The results of these studies argued against the notion that decreases of neurogenesis are the cause or the consequence of depressive-like behavior since depressive-like behavior can occur without impairments in neurogenesis and decreasing neurogenesis does not necessarily lead to depressive-like behavior. This suggests that neurogenesis does not directly control affect but is tightly connected to the modulation of affect by stress and antidepressant measures.

    Thank you
    Regards
    Dawn Pugh

  2. Dawn Pugh on July 29th, 2009 at 11:28 am
  3. [...] Shock MD PhD writes Hippocampus and Depression: The neurogenic hypothesis postulates that a reduced production of new neurons in the hippocampus [...]

  4. Brain Blogging, Forty-Seventh Edition | Brain Blogger on September 2nd, 2009 at 5:07 pm
  5. Thanks for submitting this post to our blog carnival. We just published the 47th edition of Brain Blogging and your article was featured!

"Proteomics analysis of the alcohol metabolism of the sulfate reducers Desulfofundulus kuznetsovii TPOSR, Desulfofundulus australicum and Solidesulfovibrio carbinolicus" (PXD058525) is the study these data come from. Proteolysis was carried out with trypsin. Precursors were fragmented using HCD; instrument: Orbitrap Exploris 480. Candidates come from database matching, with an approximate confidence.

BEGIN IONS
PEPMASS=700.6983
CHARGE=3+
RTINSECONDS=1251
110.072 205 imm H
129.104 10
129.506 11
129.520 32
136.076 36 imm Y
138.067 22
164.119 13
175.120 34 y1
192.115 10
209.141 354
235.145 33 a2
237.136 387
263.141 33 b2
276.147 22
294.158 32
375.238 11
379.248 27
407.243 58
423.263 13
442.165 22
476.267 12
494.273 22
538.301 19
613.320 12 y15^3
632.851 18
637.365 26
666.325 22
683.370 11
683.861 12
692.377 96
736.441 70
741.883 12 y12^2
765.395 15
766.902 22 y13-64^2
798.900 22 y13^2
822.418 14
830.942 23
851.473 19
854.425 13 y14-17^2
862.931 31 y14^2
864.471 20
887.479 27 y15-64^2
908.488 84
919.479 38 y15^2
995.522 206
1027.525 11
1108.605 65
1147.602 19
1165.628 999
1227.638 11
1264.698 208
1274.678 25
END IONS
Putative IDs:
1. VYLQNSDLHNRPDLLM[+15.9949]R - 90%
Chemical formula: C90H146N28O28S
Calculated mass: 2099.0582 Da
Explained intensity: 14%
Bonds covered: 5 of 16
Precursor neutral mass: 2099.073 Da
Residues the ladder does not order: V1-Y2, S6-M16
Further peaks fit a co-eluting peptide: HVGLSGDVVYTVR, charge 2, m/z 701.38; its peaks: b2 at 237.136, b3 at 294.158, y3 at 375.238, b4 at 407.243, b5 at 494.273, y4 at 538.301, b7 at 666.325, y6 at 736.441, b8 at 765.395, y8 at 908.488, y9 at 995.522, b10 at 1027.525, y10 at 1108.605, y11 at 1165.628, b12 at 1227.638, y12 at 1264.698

Thank you.

    Sincerely,
    Shaheen

  6. Shaheen Lakhan on September 2nd, 2009 at 5:09 pm
  7. Could injection of stem-cells increase regrowth of hippocampus cells as a treatment for depression?

  8. Mark Miller on July 27th, 2011 at 3:48 pm
  1. Hi Dr. Shock,
    The intense search for clues as to the functional significance of the new neurons has uncovered a surprising connection between neurogenesis and depression. In certain animal models of depression, neurogenesis is reduced, whereas many treatments for depression promote neurogenesis.
    Research between the relationship of depressive-like behavior and neurogenesis in three animal models of depression with high validity: learned helplessness, chronic mild stress and chronic psychosocial.
    The results of these studies argued against the notion that decreases of neurogenesis are the cause or the consequence of depressive-like behavior since depressive-like behavior can occur without impairments in neurogenesis and decreasing neurogenesis does not necessarily lead to depressive-like behavior. This suggests that neurogenesis does not directly control affect but is tightly connected to the modulation of affect by stress and antidepressant measures.